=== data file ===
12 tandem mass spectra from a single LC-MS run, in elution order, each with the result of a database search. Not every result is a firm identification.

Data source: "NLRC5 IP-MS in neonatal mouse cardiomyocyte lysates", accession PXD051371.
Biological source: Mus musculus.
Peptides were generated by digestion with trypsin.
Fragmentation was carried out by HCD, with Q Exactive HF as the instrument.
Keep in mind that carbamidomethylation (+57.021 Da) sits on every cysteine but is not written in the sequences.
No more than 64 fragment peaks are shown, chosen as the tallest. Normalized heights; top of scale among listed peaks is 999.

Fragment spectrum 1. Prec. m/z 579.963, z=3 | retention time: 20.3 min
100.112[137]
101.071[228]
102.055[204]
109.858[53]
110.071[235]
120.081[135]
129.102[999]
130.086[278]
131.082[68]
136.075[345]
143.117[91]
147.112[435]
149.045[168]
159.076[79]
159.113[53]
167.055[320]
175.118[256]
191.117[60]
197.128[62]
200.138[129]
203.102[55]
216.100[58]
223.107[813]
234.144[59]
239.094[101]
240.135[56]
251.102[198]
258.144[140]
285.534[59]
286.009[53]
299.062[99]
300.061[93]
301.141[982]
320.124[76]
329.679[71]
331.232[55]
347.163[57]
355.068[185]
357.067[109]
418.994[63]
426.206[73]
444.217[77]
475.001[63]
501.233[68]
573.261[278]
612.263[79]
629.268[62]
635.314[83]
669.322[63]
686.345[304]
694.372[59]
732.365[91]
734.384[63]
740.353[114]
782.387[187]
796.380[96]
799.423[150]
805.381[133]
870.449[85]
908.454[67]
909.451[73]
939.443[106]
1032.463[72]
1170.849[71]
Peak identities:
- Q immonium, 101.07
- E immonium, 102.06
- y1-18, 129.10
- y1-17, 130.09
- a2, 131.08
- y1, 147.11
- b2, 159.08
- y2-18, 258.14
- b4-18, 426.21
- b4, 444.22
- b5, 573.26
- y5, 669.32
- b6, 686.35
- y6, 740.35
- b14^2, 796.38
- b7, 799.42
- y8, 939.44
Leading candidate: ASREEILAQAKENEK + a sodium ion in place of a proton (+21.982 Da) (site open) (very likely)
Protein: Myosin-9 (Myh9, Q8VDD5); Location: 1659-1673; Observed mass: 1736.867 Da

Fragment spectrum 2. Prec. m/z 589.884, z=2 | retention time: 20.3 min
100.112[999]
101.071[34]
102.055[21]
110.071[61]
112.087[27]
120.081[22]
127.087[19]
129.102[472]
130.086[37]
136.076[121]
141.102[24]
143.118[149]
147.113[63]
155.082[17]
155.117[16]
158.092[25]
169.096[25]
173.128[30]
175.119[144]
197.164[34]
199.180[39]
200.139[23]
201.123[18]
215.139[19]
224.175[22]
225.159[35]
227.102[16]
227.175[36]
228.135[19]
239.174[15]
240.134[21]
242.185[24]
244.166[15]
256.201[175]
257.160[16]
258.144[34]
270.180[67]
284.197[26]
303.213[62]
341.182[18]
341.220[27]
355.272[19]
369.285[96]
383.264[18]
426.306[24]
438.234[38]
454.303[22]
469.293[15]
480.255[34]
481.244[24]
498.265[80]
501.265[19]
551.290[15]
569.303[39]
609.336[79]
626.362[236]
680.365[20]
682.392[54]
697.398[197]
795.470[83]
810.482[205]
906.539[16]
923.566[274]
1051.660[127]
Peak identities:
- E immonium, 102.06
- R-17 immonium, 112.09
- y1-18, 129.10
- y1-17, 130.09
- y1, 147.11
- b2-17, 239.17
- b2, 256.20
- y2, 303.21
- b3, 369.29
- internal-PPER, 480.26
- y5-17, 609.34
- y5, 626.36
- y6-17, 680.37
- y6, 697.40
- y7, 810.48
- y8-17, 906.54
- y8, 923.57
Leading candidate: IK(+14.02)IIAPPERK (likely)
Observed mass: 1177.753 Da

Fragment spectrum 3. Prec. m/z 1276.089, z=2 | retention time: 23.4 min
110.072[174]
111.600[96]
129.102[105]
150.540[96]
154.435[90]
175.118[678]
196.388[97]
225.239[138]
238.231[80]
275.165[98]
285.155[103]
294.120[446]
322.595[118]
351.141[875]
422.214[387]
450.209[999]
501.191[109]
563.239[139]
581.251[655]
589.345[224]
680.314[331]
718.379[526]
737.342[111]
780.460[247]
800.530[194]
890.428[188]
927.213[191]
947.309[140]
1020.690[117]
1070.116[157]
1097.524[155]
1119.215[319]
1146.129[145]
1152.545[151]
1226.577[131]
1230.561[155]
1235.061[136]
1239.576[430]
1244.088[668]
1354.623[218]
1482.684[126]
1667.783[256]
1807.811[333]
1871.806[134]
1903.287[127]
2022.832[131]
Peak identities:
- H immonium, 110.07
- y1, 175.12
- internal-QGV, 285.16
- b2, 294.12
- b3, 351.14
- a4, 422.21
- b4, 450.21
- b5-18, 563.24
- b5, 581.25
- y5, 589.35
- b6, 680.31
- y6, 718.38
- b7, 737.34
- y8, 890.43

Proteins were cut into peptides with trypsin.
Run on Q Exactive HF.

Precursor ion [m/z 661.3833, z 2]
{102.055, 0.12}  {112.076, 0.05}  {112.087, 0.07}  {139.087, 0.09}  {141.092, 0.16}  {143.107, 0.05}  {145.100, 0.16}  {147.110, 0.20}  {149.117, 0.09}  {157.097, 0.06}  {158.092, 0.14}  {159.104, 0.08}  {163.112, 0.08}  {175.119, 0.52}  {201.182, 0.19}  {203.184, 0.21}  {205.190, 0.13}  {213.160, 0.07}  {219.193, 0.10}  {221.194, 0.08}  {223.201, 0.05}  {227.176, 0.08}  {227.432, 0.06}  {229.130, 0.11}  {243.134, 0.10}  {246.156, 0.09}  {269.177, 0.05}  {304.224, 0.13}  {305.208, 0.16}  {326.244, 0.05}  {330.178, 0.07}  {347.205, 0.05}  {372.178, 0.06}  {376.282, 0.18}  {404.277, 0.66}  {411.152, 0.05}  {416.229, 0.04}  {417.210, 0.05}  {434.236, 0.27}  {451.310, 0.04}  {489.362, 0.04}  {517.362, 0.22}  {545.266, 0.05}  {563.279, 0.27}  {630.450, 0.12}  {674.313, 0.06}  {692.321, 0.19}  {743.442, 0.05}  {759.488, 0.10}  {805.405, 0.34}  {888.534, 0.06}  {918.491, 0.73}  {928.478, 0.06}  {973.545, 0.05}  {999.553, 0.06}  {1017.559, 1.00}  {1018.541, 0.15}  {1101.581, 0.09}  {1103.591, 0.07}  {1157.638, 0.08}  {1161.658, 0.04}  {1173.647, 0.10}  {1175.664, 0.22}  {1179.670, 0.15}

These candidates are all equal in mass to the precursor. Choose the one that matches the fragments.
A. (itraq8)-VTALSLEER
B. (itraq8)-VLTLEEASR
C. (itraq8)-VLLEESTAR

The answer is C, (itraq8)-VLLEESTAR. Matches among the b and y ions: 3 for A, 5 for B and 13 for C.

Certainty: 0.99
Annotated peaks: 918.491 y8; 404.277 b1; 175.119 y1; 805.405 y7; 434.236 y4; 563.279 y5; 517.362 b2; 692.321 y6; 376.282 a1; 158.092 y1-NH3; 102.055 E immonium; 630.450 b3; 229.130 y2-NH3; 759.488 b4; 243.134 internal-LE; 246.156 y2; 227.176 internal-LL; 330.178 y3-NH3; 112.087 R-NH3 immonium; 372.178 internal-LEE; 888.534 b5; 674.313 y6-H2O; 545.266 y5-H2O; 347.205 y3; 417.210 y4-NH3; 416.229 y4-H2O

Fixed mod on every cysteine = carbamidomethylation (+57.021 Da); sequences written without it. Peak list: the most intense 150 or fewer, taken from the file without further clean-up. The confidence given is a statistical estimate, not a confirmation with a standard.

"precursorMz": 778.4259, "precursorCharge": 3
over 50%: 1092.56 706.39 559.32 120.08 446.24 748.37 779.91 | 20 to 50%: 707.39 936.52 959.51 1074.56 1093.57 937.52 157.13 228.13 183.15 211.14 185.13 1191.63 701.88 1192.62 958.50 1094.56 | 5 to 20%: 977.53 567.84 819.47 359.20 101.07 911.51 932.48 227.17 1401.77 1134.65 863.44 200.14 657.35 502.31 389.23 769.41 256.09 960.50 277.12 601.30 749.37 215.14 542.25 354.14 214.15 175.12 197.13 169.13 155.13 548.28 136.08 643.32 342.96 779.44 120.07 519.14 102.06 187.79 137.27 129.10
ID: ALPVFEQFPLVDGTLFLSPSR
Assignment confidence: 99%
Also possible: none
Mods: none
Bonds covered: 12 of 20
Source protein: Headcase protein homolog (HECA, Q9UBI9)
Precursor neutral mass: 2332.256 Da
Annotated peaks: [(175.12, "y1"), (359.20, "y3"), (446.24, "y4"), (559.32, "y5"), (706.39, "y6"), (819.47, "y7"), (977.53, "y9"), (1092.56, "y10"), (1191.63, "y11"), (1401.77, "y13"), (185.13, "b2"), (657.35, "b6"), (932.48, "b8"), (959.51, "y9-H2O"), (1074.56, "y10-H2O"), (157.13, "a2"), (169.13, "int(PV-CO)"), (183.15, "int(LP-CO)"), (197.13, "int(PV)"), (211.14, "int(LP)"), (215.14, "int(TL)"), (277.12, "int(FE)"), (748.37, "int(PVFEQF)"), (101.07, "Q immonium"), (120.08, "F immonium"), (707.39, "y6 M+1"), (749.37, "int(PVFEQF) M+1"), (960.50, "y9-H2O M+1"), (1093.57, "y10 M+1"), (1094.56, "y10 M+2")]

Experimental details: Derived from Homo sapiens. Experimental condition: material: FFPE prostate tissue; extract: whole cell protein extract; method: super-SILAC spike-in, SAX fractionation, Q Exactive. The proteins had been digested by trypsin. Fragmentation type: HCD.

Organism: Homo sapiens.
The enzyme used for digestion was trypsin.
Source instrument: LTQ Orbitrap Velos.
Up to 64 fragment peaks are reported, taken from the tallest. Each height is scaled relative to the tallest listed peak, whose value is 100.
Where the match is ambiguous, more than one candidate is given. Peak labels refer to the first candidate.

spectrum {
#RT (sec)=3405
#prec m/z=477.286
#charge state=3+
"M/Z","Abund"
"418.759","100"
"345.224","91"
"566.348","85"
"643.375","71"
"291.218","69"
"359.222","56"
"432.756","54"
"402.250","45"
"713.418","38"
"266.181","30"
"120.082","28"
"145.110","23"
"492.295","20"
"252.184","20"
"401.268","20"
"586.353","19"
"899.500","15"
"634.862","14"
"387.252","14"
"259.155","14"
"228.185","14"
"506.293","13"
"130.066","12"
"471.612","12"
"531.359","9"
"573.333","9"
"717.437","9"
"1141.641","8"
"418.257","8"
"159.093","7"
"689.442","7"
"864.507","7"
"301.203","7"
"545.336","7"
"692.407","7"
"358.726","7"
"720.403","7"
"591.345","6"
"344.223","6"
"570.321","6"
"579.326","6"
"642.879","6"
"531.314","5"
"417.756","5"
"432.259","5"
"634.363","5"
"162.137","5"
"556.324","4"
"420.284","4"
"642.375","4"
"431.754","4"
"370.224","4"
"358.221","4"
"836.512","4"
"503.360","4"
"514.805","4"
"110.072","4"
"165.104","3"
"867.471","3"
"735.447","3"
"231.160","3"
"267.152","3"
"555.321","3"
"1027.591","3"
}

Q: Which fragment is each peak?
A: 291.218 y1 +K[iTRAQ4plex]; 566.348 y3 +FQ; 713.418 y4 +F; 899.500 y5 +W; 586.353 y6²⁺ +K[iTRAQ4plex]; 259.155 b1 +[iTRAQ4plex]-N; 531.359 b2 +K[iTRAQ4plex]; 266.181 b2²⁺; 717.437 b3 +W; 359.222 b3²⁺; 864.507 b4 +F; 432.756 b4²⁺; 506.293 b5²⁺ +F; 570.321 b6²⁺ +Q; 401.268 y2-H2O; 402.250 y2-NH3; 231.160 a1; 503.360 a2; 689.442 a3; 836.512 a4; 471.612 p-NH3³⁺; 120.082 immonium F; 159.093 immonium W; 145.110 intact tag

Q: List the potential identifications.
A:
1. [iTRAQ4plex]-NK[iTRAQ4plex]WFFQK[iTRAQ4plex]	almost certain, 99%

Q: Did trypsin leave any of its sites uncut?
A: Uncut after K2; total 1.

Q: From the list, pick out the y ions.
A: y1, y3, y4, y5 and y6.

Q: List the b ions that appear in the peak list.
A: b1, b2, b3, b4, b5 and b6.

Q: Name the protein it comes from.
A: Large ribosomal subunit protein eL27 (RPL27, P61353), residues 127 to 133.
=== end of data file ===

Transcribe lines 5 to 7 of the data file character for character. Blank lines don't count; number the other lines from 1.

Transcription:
Fragmentation was carried out by HCD, with Q Exactive HF as the instrument.
Keep in mind that carbamidomethylation (+57.021 Da) sits on every cysteine but is not written in the sequences.
No more than 64 fragment peaks are shown, chosen as the tallest. Normalized heights; top of scale among listed peaks is 999.